It wasn’t the first time. When one of my daughters attended UM almost a decade ago, she worked at a popular watering hole there. It was especially popular among football players, and my daughter would routinely complain to me about the harassment they continually subjected her to, sometimes in the presence of assistant coaches. I worked in the university system at that time and at one point considered taking it right to the top. But my daughter said she would take care of it, and she did. On the larger issue, though, the sort of boys-will-be-boys tolerance for crude and predatory treatment of women by and among some athletes, I guess we both looked the other way.
There’s been a great deal of comment on the sexual assault controversies at the University of Montana for the past six months. The Missoulian reporters who have diligently dogged this story have been vilified by some of the more lathered-up citizens of Griz Nation. Incensed alumni have demanded to know the particulars of the non-renewal of the contracts of Robin Pflugrad and Jim O’Day. Enraged bloggers insist that the University is protecting athletes, rather than young women. And in the eye of this storm, criticized by all these groups, is University of Montana President Royce Engstrom.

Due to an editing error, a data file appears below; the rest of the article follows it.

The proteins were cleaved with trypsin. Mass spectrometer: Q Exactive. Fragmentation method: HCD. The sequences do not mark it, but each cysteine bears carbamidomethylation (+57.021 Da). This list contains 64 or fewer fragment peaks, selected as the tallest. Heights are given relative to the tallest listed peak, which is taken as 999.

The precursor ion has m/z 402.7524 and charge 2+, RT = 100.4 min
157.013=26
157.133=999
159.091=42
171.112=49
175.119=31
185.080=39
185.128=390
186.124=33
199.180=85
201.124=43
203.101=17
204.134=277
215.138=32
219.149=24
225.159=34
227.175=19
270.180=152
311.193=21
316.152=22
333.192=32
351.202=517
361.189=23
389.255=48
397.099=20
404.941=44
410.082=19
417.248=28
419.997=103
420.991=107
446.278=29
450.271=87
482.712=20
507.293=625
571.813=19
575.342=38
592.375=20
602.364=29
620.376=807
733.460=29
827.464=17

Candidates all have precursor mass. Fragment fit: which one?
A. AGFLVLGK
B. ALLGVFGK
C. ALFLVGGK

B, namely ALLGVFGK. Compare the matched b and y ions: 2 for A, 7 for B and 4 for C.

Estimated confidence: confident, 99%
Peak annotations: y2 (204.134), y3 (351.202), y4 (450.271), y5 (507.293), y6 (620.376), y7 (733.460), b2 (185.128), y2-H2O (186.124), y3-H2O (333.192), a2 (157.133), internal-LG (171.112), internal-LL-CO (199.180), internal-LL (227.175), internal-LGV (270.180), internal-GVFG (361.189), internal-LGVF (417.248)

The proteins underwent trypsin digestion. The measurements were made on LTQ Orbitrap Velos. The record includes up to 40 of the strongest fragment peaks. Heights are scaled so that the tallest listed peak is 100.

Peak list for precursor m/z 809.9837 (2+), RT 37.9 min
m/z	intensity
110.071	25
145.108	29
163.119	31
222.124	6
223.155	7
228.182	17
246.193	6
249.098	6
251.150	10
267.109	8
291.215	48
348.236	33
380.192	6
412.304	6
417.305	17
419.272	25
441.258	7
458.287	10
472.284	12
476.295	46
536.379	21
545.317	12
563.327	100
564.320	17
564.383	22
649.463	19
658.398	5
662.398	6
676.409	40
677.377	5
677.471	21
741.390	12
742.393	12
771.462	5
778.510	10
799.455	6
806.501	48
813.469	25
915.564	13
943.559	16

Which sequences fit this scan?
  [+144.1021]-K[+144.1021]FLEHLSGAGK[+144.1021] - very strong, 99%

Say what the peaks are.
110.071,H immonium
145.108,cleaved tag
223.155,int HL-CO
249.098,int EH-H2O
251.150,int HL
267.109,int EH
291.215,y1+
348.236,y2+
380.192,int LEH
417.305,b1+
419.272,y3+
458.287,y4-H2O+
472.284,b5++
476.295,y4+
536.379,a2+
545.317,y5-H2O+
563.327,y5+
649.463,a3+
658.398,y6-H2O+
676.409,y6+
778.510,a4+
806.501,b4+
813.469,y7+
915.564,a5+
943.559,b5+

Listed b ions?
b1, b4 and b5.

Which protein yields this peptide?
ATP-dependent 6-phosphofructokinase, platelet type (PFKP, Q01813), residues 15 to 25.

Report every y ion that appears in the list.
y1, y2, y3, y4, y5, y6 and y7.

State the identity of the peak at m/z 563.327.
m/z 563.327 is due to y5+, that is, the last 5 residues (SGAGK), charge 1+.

I’ve followed President Engstrom’s actions on this matter since the allegations of sexual assaults first came to light. And whatever else you say about President Engstrom’s handling of this difficult, difficult issue, you must concede this: he hasn’t looked the other way.
As Commissioner of Higher Education Clayton Christian told the Regents last month, Engstrom called him in mid-December, before the assault issue had become public, and told him, This situation is far-reaching and deeply disturbing. It’s going to be a rocky road, but we must pursue it.